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As I looked in the direction of the river, I saw a red light sailing down the broad stream. It was from a barge. How often had I heard from the river's brink, the awful imprecations of a blaspheming bargeman! It was not, however, likely that in such a night an oath would be heard, or that the name of the High and Holy One would be taken in vain. Drenched to the skin, I plodded along, sometimes in the road, and at other times over the broken ground that skirted the river.
As the storm abated, I looked up, as a chastened child, in humble thankfulness. Oh that we were more sensible of our manifold mercies! "Oh that men would praise the Lord for his goodness, and for his wonderful works to the children of men !" Psa. cvii. 8.
On the morrow, I heard of the ravages of the storm. The river had overflown its banks. The meadows were flooded, and the ferries were impassable; neither Fidoe nor old Wigley would venture across. Near Mordiford, a large barge was stranded; the top of the mast only was to be seen above the water; two lives were lost. At Sellack, the water had risen to the churchyard wall. At Nottington, and Basham, and Poulston, and Pengethly farms, orchard trees had been beaten to the ground; and at
Stoke and Holm-Lacey, many a giant oak, the growth of centuries, had been torn up by its deep-struck roots.
At Hoarwithy, at Caplor, and King's Caple, it was the same; mischief had been done every where: trees had been levelled to the ground, and houses unroofed: and, under an oak, sixteen or eighteen sheep were struck dead by the lightning.
Yonder, over the river, is Holm-Lacey. A canonry occupied the place in the reign of Henry III. I remember when the goodly mansion there, in the park, was tenanted by the old duke of Norfolk the beautiful carvings by Gibbons, and the old family portraits, gave, and still give, an interest to the place. The present occupier has spared no expense in improving the princely dwelling. He has walked with me through every chamber of that goodly dwelling.
For some weeks I have been in the neighbourhood of the Wye, now visiting the cottages, and now partaking the hospitality of the farmhouses and the mansions of the gentry around. A London visitor is not an unwelcome guest in the country. Give yourself no airs; accommodate yourself to circumstances; be not insensible to kindness; try to make yourself agreeable; and show the kind people that you are
happy, and you will find welcomes "as plenty as blackberries," go where you will.
I have often spoken of Fawley Court, and sometimes I have called it Old Court; but no matter! call it what I may, it is a dear old mansion, and I could now be garrulous in its praise, for I love its battlements and shadowy porch, yea, the very ivy that clings to its venerable and venerated walls. It once was a mansion of the Kyrles, of which family was the famous man of Ross. Its battlements, projecting windows with stanchions of stone, and porch with double doors, have long been familiar to me. Fawley is thronged with shiny and shadowy associations. How intelligibly should passing events whisper in our ears, "Pass the time of your sojourning here in fear!" 1 Pet. i. 17. Hill Eaton, too, has not been forgotten. Who would expect, in a farm-house, the strings of the harp and the keys of the piano to be struck with such flying fingers as those which I have witnessed in this abode! Often has the voice of psalmody, richly accompanied, rung around me in the room that overlooks the foldyards. Alas! the sister minstrels are divided; the younger has been beckoned away from the world, and Hill Eaton has a new tenant. Basham, long the stronghold of time-honoured customs, not much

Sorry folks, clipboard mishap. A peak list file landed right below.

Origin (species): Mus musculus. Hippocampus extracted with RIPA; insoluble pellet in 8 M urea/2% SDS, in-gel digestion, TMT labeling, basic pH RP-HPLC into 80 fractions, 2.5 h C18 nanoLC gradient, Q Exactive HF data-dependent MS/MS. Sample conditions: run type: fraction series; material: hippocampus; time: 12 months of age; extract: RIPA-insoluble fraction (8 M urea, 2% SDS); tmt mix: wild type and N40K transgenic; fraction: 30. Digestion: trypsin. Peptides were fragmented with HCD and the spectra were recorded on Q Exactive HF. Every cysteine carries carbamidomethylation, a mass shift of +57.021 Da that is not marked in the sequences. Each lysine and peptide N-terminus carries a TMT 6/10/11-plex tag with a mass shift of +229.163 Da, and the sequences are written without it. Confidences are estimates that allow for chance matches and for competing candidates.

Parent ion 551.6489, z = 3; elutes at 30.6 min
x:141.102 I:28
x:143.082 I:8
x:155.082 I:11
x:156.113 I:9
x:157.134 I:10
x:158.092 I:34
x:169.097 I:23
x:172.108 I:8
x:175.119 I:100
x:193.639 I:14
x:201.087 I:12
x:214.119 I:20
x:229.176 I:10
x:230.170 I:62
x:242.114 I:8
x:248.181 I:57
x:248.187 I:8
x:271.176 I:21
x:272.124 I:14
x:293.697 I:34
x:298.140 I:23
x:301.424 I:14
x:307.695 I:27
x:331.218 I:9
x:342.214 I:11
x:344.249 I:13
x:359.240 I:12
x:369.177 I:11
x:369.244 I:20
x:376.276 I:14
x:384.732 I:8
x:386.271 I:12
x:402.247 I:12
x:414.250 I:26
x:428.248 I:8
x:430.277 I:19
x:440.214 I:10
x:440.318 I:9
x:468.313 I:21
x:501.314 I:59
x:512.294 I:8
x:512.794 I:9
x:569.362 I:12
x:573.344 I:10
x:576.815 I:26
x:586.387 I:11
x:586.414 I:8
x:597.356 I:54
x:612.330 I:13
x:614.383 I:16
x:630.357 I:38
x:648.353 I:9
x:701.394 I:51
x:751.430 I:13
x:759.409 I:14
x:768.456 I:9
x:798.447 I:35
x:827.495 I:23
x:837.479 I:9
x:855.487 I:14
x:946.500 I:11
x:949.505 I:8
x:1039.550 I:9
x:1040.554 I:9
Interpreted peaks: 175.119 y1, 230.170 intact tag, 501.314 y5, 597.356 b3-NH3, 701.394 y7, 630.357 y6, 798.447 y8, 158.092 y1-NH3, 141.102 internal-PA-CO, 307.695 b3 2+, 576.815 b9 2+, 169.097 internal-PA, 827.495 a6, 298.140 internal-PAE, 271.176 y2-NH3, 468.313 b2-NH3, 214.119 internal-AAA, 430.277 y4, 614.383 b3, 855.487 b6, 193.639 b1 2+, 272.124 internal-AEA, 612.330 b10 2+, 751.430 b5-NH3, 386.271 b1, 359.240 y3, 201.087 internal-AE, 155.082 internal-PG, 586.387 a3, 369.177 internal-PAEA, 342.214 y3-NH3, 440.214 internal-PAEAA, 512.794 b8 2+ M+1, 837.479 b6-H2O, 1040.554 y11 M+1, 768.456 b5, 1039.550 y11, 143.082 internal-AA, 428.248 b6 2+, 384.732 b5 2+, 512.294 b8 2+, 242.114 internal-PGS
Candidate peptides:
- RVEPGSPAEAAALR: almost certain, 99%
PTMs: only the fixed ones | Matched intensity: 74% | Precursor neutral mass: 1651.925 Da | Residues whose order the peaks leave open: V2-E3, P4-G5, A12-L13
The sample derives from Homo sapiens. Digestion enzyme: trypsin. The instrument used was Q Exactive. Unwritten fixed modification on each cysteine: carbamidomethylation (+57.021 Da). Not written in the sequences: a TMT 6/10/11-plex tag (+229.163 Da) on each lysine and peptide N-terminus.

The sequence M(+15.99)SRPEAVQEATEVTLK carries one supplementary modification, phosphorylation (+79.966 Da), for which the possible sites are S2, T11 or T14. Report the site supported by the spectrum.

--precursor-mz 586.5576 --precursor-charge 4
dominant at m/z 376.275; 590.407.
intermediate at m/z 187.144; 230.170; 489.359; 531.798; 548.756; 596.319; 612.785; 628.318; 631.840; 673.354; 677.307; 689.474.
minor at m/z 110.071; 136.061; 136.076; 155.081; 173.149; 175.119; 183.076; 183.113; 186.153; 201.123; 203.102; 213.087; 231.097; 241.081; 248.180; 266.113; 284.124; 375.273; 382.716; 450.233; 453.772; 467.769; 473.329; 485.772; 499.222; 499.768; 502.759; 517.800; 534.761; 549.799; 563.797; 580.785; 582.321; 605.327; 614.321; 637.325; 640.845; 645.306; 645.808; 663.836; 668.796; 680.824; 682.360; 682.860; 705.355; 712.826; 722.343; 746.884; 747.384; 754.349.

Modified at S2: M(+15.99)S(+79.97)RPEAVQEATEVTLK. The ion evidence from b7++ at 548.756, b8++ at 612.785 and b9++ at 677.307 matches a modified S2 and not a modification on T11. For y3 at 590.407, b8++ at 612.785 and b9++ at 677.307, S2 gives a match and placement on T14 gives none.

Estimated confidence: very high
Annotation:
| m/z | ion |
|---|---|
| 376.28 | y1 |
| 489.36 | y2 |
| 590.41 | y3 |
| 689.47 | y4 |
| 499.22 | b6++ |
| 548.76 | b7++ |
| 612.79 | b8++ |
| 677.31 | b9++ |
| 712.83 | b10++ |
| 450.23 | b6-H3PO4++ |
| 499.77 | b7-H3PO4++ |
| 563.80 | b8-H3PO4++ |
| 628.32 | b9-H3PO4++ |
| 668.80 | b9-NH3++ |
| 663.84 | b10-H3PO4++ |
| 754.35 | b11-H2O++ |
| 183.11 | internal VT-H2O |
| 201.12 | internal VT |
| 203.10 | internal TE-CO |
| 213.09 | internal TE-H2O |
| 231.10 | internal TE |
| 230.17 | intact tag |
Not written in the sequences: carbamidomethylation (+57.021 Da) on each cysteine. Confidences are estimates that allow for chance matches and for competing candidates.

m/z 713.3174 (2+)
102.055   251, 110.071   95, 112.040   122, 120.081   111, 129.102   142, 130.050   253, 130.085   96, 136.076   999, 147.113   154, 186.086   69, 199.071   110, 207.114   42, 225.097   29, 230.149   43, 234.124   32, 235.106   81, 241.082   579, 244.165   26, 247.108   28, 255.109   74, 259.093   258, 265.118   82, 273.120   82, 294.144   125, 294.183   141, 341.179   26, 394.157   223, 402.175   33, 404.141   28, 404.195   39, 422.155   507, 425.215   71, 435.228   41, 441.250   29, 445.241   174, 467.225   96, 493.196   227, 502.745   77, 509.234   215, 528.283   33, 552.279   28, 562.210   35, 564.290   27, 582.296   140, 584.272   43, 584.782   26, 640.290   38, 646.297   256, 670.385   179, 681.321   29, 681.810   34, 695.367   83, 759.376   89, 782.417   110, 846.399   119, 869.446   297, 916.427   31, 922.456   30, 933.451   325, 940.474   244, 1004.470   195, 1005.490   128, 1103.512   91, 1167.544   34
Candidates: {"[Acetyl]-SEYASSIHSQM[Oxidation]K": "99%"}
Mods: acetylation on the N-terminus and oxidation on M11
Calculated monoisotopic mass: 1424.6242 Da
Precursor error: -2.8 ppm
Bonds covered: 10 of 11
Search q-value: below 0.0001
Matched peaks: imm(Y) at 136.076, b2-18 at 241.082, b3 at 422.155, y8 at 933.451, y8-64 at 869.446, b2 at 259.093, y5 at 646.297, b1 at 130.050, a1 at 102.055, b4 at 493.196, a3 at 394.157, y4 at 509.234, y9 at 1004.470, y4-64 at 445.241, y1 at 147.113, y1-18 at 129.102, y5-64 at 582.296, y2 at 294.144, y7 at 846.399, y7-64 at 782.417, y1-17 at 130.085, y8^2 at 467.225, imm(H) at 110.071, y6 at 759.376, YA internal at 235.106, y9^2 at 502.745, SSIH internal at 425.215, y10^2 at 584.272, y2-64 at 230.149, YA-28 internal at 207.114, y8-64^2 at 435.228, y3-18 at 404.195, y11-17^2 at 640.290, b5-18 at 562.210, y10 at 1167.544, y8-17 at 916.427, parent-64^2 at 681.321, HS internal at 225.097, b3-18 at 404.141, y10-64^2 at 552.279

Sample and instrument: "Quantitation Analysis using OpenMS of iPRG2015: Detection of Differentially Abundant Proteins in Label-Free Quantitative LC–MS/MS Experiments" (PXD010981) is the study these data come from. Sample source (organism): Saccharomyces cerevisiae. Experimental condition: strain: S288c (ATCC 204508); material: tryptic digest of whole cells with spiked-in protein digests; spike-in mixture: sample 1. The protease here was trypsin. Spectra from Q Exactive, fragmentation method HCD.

observed in other places, is changing its inhabitants; for the strongest walls cannot keep out death. It still possesses, however, in its present occupier, one of the kindliest spirits that ever animated humanity. Moraston, thou hast hearts beating beneath thy hospitable roof that are not likely to lose the place they occupy in my remembrance.
Pennockston (I know not if I spell the name right) stands at a little distance from the river Wye. The court yard at its entrance, and the garden grounds to the south, with their terrace and secluded walks, give an interest to this goodly mansion. I have been rambling from one spot to another, with a friendly inmate, whose invalided frame seems hardly equal to the exertion. How often is cheerful, interesting, and Christian conversation a cordial to the heart of the afflicted, medicine to the mind, "oil to the joints, and marrow to the bones !
I have passed the river, standing in the big horse-boat. When I was last here, Fidoe, the ferryman, was lusty and strong. It was then that I jocosely intimated to him the possibility of my setting up a boat, by way of opposition to him; when he drily advised me to put it off till after the winter, lest I should take cold in my under
taking. Since then, the lusty and strong boatman has become weak! and Old Humphrey is not likely again to cross the stream in the big horse-boat piloted by Fidoe the ferryman. Though the river, for the most part, flows rapidly between lofty wood-crowned banks, at times it alters its character, and then, fairest of British streams! romantic Wye!
Is calm, and soft, and silent: clear and deep
Pool Hullock, or Pool Hullick, is a neat cottage-looking habitation, midway between Ross and Hereford, standing in a pretty garden, laid out tastefully in diamond, oval, triangle, and other formed parterres, edged with fresh green box, and abounding with flowers. Peace to its inmates!
Birch is a pleasant-looking mansion, near the turnpike road, standing on a slope, and commanding a sweet prospect. The beautiful white rose tree, abounding with flowers, that climbs up one of the light pillars of the veranda, attracts every eye. The church and parsonage house are adjacent. Birch has an hospitable